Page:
For several years, Kirstin Jackson has been captivating cheese interested readers with her witty and informative blog, It’s Not You, It’s Brie. Now she’s unleashed her considerable talents in a longer format, and we have It’s Not You, It’s Brie: Unwrapping America’s Unique Culture of Cheese- the book. Part travelogue, part tasting guide and part cheese encyclopedia, the book is a fabulous romp through the world of domestic cheese, with recipes for good measure. Like her blog, Jackson’s book is smart, funny and irreverent all at once- in other words, totally absorbing. I’m thrilled to see an author stray from the worshipful, remote prose so common in books about cheese…. in It’s Not You, It’s Brie, Jackson brings the world of cheese and cheesemakers to to life, in all of their stinky, funky glory.
Kirstin Jackson was kind enough to take a few minutes to chat about the book, how she got into cheese, and her take of the cheeses of the Pacific Northwest.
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Right away in the introduction, it’s clear that this is going to be a different kind of cheese book. What did you have in mind when you were writing?
Well, thank you! I wanted to write a book that explored why domestic artisan cheese is the way it is -i.e. awesome- through exploring its styles, flavors, and cultural and historical influences in-depth, but also keep it lighthearted. It was important to me to avoid writing a book that was too serious or exclusive, because enjoying and learning more about our artisan cheese is within everyone’s grasp. That said, another aim in writing this book was to thoroughly appease my inner cheese geek by asking TONS of questions of the 48 different cheesemakers profiled in the book, and to travel around the country eating pounds of cheese in the name of research. I also went with a publishing house and editor that let me have a lot of fun writing- I could be a little… less traditional with my descriptions.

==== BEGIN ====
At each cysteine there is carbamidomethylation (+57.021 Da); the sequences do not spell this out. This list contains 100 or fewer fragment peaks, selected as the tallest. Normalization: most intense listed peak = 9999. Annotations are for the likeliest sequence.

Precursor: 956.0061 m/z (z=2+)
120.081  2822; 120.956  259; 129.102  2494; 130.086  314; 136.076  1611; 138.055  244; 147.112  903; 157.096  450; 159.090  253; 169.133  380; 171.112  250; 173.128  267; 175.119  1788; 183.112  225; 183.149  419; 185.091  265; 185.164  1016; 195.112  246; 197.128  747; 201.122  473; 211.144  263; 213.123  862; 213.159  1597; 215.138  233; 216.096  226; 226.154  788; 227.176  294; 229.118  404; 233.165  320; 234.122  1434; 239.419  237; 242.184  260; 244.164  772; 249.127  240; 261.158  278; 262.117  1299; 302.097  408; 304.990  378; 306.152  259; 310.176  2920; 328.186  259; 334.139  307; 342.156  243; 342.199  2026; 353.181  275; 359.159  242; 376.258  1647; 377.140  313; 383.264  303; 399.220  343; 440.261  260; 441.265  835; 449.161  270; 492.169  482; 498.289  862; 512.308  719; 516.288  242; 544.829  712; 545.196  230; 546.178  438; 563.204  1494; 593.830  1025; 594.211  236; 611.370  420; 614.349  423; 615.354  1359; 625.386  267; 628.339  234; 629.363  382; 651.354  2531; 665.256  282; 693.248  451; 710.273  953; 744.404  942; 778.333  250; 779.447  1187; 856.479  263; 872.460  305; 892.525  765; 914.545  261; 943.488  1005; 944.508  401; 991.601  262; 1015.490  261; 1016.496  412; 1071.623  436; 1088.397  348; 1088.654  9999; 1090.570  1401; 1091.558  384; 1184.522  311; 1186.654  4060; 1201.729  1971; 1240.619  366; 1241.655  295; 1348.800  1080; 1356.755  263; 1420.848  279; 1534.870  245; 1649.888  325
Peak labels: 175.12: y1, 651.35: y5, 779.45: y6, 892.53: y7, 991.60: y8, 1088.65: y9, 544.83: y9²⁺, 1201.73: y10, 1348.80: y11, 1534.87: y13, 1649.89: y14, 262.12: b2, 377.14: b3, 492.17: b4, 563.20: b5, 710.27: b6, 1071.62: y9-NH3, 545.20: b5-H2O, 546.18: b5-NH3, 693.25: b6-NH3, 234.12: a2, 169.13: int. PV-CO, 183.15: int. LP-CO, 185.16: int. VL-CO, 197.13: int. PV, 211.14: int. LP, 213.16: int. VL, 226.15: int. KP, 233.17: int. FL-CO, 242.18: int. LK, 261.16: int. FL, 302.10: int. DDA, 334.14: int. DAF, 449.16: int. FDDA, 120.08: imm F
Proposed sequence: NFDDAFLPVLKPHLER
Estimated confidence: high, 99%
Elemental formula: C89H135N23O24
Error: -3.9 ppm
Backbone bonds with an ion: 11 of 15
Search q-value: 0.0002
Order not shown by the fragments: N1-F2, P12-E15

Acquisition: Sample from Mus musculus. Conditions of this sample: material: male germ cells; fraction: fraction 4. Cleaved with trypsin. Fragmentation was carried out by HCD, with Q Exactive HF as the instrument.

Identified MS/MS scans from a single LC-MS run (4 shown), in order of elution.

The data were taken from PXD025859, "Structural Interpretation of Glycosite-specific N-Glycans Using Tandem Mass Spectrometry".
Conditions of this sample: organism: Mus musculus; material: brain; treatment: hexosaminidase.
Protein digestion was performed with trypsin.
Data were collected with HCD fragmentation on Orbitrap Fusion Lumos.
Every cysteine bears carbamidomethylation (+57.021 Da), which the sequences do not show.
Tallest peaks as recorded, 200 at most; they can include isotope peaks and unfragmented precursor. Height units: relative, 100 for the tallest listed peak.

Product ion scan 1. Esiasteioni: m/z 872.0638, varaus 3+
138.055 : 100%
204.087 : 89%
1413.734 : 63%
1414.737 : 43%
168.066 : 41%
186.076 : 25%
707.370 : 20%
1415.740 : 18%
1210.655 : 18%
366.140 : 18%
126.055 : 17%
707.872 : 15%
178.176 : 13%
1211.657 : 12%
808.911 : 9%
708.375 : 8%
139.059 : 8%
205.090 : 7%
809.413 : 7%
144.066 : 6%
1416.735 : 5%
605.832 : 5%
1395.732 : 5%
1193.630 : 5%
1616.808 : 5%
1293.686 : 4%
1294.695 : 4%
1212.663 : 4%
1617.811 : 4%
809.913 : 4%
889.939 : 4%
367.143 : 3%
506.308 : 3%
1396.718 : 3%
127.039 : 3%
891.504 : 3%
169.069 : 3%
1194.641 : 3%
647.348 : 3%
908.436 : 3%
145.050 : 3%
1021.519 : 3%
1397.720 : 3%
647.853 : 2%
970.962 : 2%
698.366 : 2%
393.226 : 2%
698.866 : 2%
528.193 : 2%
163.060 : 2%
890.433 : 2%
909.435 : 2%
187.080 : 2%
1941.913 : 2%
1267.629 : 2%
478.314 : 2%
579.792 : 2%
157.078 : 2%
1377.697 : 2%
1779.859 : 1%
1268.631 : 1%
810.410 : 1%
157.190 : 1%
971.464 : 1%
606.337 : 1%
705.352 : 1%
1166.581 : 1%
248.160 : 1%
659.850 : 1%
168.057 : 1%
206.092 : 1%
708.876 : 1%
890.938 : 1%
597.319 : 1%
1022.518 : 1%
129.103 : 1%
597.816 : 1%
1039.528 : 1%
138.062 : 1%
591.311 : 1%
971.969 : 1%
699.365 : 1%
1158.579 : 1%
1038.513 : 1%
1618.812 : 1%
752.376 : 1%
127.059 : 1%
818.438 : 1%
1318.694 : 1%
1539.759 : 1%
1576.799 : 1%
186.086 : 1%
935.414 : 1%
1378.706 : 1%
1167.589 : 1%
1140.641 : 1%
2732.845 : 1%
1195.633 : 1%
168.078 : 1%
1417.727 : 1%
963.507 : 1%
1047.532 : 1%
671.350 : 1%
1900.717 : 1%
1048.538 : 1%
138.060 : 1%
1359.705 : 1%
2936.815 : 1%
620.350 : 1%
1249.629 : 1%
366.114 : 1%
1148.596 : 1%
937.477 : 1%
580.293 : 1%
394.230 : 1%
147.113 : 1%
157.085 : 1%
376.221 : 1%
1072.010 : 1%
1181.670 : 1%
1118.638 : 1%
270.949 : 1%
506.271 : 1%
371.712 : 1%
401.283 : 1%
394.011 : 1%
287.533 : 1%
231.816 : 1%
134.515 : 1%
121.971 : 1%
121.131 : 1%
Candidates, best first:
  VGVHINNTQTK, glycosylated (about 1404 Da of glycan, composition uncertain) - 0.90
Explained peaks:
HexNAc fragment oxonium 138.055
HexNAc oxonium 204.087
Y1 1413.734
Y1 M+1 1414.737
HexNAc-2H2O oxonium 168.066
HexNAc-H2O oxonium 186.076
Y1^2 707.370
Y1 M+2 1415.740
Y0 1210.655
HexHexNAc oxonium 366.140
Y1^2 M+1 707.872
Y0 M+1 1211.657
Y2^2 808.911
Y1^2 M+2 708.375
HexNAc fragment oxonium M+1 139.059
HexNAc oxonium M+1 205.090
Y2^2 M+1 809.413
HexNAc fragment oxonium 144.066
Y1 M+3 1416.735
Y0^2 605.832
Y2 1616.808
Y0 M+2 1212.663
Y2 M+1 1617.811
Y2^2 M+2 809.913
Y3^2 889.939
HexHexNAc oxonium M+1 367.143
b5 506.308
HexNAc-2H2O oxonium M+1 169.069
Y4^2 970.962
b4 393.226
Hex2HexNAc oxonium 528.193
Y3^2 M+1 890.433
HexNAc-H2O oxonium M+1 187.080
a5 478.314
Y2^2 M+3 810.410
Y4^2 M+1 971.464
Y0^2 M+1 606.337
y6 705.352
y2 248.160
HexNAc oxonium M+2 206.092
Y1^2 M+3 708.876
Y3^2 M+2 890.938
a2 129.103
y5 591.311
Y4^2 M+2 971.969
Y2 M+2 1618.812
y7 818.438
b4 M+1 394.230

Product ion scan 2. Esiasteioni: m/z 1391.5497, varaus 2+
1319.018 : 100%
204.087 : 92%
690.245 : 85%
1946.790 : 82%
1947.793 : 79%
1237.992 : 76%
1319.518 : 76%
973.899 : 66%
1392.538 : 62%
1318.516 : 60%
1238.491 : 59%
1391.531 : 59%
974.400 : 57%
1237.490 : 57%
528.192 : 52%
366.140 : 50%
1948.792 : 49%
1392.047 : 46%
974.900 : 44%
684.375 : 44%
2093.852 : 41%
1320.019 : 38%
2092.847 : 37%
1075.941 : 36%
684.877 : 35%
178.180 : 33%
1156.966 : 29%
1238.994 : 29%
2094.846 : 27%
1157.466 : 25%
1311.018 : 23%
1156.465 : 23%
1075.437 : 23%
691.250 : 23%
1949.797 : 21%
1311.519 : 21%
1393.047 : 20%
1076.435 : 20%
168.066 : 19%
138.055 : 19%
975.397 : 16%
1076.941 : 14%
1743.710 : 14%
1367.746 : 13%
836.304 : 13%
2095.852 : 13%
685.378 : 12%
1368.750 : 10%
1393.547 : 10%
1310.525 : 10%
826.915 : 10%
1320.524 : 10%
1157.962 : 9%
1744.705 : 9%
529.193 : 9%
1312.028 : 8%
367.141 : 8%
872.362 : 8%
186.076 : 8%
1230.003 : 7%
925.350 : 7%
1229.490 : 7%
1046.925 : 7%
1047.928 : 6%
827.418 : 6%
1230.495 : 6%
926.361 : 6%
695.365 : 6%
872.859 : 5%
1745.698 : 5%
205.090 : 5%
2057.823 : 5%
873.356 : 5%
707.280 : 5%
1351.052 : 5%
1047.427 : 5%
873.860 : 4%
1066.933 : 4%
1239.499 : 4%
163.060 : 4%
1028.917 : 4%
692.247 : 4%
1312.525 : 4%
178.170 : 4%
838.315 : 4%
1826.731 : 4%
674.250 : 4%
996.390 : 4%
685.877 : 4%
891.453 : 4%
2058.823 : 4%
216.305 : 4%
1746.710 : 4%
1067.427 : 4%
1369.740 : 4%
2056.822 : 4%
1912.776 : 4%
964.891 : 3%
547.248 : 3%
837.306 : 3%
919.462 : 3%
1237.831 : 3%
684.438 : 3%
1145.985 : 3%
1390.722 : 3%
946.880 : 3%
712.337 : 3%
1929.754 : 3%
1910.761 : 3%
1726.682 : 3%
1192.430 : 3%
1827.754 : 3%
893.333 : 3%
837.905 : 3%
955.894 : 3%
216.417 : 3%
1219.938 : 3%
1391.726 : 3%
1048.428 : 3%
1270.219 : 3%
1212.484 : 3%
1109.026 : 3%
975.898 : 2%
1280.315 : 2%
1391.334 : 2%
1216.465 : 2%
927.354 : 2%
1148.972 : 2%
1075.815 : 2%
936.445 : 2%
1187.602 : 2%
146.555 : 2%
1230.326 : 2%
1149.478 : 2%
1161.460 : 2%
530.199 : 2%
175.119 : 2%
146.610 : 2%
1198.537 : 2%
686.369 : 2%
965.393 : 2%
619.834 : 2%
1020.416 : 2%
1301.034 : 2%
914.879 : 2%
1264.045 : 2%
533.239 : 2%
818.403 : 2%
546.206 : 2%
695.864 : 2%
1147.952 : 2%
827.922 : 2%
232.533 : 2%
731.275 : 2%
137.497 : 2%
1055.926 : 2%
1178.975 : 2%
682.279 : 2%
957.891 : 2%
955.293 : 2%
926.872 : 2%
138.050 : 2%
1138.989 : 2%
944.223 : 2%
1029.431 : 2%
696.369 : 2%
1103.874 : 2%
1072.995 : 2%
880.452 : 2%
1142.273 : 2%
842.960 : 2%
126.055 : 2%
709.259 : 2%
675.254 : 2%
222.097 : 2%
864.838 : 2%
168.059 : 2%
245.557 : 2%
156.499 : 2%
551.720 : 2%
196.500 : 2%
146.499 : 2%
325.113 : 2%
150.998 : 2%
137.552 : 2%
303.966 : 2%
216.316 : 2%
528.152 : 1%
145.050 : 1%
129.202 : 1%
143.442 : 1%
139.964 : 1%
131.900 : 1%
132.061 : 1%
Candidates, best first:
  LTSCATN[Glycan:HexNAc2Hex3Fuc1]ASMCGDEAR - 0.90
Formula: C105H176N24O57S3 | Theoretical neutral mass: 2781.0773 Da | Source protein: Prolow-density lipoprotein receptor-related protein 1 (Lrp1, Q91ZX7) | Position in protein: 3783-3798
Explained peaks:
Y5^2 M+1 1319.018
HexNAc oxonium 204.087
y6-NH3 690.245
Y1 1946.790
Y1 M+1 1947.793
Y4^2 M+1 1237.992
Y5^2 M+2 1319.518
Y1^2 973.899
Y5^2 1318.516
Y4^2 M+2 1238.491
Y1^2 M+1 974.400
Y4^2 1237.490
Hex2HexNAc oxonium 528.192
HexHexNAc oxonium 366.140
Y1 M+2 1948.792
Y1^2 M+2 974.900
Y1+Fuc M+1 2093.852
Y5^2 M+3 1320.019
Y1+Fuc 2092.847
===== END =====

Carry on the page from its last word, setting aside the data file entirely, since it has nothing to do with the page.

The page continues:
Tell us a little about your background. You went to UC Berkeley (majoring in anthropology, I believe?) and culinary school. How did that evolution into food come about? And then how did you arrive at cheese?
Immediately after graduating high school I went to culinary school, cooked for three years in restaurant kitchens, and then decided that I wanted to return to school to to write about food. That inspiration struck when I picked up my first Saveur magazine in the late nineties, but working in kitchens didn’t provide me with the time to do actually write. A couple years later I transferred to UC Berkeley, and yes, studied cultural anthropology and worked as an interviewer and transcriptionist in the Regional Oral History Food Program. After Cal, I worked in a cheese shop and started managing a wine bar and directing their cheese program. I went on to teach- at Solano Cellars, the Cheese School of 18 Reasons, Murray’s and beyond.